But Lanier is a prophet, not an enemy, of Silicon Valley. He loves technology and doesn’t see a future in which its dominance wanes; our economy is, and will increasingly become, an information economy. The challenge is how to have a middle class in an information-driven economy, and the answer Lanier offers is to reject the ethics of the open culture and start paying people for the value they produce: information, whether in Google-searches, Facebooks posts, or translations that get mined by algorithms to create free translations that are nonetheless based on human work, work which is unacknowledged and made more penurious with every advance in translating software. This could be done, Lanier thinks, through a micro-payment system, which would automatically track any use of people’s information and give them a micro-payment in return for that use. The argument seems intuitively plausible. Its details are less important, however, even on Lanier’s view, than the general need to rethink the way we treat people’s information. It is crucial that we stop creating an informal information economy, in which the value regular people create is left off the books, as it were, while then converted into profits by those behind the Siren Servers. The solution, whatever its details, demands that the value of people’s information is economically acknowledged and remunerated. Lanier’s book is serious and thoughtful, full of insights both technological and humanistic, but it is also optimistic in a way that underscores his open confession that he is part of the culture he critiques.
The problem with the open-culture ethic — and the religion of Silicon Valley in general — is not just that it ignores the nature of computation. The problem is that it ignores the nature of humans. The fact that some people, like the young Lanier, genuinely believe free information, especially personal information, is a good thing does not change the fact that such an ideology is a major asset to multibillion-dollar corporations whose services rely on people volunteering their information, which is then packaged, analyzed, and sold. For this same reason, it’s hard to see how the architecture of the Web would ever be changed in a way that makes it more expensive for the people profiting off of its current configuration. To be sure, Lanier argues compellingly that it is ultimately in the long-term interest of these very corporations, and not just their consumers/products, to reform the current system, as they rely on the very middle class that they are eroding. But the business world is not known for taking the long view of things. More worrisome still, the same short-term thinking that dominates business operates as vibrantly, and arguably more destructively, in politics.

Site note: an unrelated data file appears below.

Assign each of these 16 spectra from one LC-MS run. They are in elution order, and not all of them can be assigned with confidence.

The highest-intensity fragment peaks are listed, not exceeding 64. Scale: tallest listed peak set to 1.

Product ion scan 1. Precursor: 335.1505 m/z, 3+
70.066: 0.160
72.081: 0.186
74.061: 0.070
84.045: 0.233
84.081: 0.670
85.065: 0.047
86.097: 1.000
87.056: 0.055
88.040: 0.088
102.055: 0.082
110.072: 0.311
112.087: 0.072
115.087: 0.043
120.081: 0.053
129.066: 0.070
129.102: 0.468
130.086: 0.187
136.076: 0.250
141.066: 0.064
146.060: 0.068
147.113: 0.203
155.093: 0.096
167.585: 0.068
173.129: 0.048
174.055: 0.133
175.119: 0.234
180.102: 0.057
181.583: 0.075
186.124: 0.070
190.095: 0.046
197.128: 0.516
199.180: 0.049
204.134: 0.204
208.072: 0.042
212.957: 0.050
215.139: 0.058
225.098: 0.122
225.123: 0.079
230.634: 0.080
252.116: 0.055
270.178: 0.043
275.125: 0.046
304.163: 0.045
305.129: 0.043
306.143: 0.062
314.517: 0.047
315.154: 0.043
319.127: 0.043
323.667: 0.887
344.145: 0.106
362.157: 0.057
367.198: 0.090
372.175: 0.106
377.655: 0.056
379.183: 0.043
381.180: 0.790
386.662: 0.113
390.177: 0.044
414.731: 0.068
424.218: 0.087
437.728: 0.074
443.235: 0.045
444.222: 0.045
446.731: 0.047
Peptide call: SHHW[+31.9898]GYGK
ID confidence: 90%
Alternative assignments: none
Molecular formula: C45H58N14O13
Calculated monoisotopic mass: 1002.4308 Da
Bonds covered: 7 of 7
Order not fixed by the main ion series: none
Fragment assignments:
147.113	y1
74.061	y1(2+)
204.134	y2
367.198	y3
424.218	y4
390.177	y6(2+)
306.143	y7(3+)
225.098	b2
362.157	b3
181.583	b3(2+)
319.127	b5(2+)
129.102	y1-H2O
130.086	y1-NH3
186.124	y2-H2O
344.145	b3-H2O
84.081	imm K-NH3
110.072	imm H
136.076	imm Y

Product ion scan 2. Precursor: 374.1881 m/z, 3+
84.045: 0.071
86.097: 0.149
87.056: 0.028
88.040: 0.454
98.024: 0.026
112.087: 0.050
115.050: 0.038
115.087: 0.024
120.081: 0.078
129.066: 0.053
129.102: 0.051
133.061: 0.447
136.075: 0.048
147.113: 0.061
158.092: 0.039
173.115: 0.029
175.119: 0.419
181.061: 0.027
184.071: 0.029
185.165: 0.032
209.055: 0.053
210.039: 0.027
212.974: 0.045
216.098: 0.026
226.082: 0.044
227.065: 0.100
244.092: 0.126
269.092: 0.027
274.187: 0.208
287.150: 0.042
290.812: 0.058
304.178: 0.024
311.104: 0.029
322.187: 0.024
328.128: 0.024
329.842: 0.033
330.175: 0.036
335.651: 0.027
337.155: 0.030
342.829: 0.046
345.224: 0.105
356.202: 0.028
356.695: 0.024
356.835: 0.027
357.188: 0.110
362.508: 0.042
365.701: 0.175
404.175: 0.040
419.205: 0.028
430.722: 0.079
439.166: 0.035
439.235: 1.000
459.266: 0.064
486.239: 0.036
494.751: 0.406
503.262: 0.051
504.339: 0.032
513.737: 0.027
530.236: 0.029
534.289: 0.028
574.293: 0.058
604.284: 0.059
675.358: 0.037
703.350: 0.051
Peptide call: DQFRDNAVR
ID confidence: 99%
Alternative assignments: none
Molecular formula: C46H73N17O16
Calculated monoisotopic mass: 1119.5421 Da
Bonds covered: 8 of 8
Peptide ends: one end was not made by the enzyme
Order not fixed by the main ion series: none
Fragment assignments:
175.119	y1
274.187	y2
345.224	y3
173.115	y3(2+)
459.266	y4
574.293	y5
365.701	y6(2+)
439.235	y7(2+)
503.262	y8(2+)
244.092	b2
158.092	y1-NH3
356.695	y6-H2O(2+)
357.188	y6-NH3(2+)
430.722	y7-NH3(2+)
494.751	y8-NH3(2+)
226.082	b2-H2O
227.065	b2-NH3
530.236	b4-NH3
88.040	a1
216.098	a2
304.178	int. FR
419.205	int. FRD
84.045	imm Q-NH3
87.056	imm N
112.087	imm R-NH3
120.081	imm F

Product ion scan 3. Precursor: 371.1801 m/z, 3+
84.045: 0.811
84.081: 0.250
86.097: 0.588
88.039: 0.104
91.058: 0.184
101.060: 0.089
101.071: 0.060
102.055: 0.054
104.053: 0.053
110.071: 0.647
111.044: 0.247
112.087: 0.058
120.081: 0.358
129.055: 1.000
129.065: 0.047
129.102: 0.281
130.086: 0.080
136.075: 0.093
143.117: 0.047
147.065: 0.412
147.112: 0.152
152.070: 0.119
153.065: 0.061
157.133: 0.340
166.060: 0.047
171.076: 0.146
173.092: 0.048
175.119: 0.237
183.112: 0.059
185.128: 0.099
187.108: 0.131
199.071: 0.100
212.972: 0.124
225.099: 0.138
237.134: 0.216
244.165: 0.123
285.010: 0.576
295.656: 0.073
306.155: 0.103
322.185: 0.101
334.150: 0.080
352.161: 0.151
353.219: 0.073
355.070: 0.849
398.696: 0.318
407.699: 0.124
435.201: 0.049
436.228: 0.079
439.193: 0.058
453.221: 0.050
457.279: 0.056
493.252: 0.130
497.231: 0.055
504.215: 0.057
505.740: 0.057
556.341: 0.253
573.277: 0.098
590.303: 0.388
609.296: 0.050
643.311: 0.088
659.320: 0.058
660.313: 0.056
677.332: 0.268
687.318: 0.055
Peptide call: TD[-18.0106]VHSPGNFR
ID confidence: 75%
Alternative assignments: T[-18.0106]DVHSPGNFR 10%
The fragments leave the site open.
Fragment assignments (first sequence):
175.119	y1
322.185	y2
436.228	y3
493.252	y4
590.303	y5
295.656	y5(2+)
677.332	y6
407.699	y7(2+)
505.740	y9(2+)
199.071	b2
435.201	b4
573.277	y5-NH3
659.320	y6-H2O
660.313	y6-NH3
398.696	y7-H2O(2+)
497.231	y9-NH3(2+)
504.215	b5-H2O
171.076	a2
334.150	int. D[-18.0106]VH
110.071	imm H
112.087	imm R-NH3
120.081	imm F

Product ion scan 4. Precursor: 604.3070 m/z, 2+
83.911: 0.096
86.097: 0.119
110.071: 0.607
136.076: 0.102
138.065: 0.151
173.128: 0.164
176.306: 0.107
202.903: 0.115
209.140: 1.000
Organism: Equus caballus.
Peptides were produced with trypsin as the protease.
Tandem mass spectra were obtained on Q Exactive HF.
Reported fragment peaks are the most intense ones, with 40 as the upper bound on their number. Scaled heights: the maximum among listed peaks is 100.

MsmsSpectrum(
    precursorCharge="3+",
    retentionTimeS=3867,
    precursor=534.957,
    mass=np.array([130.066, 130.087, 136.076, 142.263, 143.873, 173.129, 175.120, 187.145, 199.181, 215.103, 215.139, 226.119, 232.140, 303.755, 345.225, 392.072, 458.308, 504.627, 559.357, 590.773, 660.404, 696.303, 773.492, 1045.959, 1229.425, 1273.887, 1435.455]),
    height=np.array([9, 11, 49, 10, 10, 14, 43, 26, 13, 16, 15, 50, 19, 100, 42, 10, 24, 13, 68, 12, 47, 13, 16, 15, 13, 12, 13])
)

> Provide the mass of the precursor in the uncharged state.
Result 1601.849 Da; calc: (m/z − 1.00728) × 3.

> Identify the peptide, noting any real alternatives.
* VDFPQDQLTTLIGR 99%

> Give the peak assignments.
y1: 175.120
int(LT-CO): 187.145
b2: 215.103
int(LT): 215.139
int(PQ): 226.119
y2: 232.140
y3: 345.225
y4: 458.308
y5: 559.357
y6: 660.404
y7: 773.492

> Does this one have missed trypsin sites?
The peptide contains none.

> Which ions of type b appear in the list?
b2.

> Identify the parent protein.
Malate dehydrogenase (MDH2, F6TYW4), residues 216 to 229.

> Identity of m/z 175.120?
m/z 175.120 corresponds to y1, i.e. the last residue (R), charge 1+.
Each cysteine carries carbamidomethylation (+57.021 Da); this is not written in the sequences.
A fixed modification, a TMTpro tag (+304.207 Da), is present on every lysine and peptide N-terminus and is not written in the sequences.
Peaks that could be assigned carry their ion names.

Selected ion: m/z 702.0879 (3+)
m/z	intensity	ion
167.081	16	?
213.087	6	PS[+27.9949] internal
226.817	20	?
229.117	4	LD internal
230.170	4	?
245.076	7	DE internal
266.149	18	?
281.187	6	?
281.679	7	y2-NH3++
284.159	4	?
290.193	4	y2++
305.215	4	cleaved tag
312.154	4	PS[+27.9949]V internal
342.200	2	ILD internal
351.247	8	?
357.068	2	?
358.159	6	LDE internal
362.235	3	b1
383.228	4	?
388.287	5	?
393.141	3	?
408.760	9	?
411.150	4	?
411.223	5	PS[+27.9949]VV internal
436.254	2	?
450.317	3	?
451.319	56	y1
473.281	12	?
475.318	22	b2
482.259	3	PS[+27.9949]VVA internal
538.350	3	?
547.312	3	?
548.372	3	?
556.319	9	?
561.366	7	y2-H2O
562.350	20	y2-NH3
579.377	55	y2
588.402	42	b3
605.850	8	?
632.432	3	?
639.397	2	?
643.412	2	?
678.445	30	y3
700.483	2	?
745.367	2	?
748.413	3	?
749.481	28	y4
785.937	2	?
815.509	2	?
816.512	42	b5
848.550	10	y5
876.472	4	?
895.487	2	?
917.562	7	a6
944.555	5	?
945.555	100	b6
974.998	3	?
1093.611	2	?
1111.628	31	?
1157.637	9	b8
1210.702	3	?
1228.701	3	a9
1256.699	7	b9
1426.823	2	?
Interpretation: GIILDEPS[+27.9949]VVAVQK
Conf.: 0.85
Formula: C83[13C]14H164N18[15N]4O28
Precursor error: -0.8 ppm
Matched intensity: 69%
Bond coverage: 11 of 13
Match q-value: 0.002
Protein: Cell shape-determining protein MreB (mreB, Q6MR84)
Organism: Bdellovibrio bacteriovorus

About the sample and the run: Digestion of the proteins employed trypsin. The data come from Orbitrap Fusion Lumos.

Although Lanier’s analysis primarily focuses on the economy, the actual solution (as with any large-scale problem) could only arise through people’s rediscovery of themselves as citizens of a polity whose governance requires their thoughtful and sustained engagement. But we have outsourced governance to the often combined interests of global capitalism and the political elite — combined not only because their positions are often occupied by the same people, revolving door-style, as C. Wright Mills noted in The Power Elite, but also because the money of the former drives much of the policy of the latter. The virtues of these entities, however great, do not mitigate the fact that neither seem to have much interest in what we can call the supporting center: ecologically, the earth itself; politically, an educated, active citizenry; economically, a strong and growing middle class.
The religion of Silicon Valley is not a religion of the masses; it is a religion of the elites, which could never be democratized absent a complete revolution in our political and economic life (hardly a desirable option). If inequality is growing, why would anyone be naïve enough to think that the desired immortality, for example, would be available to everyone, equally? The ever-repeated claim that “Of course it will be available to everyone, because innovation drives the price down until it’s available for mass consumption” is question-begging. The reason that happens is because there is a middle-class; what’s at stake in the current dilemma is precisely the continued vitality of the middle class and the indisputable fact of its current erosion.
Prophets tend to be welcomed everywhere save their home countries. One can be grateful for Lanier’s prophetic role in Silicon Valley and his willingness to be a heretic, while observing that Lanier remains an insider, not an outcast. This is one of the great strengths of Who Owns the Future?. It is not a journalistic peek into Silicon Valley and the world it’s creating, but an insider’s and founder’s take on a religion gone awry. Sober responses to the problem of the disappearing middle class will be aided by Lanier’s work, but they must also realize clearly the nature of our situation: a new religion — not of the masses but of technological elites — is one of the driving forces in the economic and technological architecture of our world, and religion works not with mere reason (itself a fantasy, for reason always brings company), but with myth, stories about who we are and where we are going (to the stars, heaven, a utopian future). The only response to a bad myth is a better story, a truer myth. Do we have one?
Samuel Loncar is a philosopher and scholar of religion and editor of theMarginalia Review of Books, currently teaching at Yale Divinity. His work focuses on integrating separated spaces, including philosophy and poetry, science and religion, and the academic-public divide. His speaking and workshop engagements include the United Nations, Oliver Wyman, and Trinity Wall Street’s retreat center. His website is www.samuelloncar.com. Tweets @SamuelLoncar.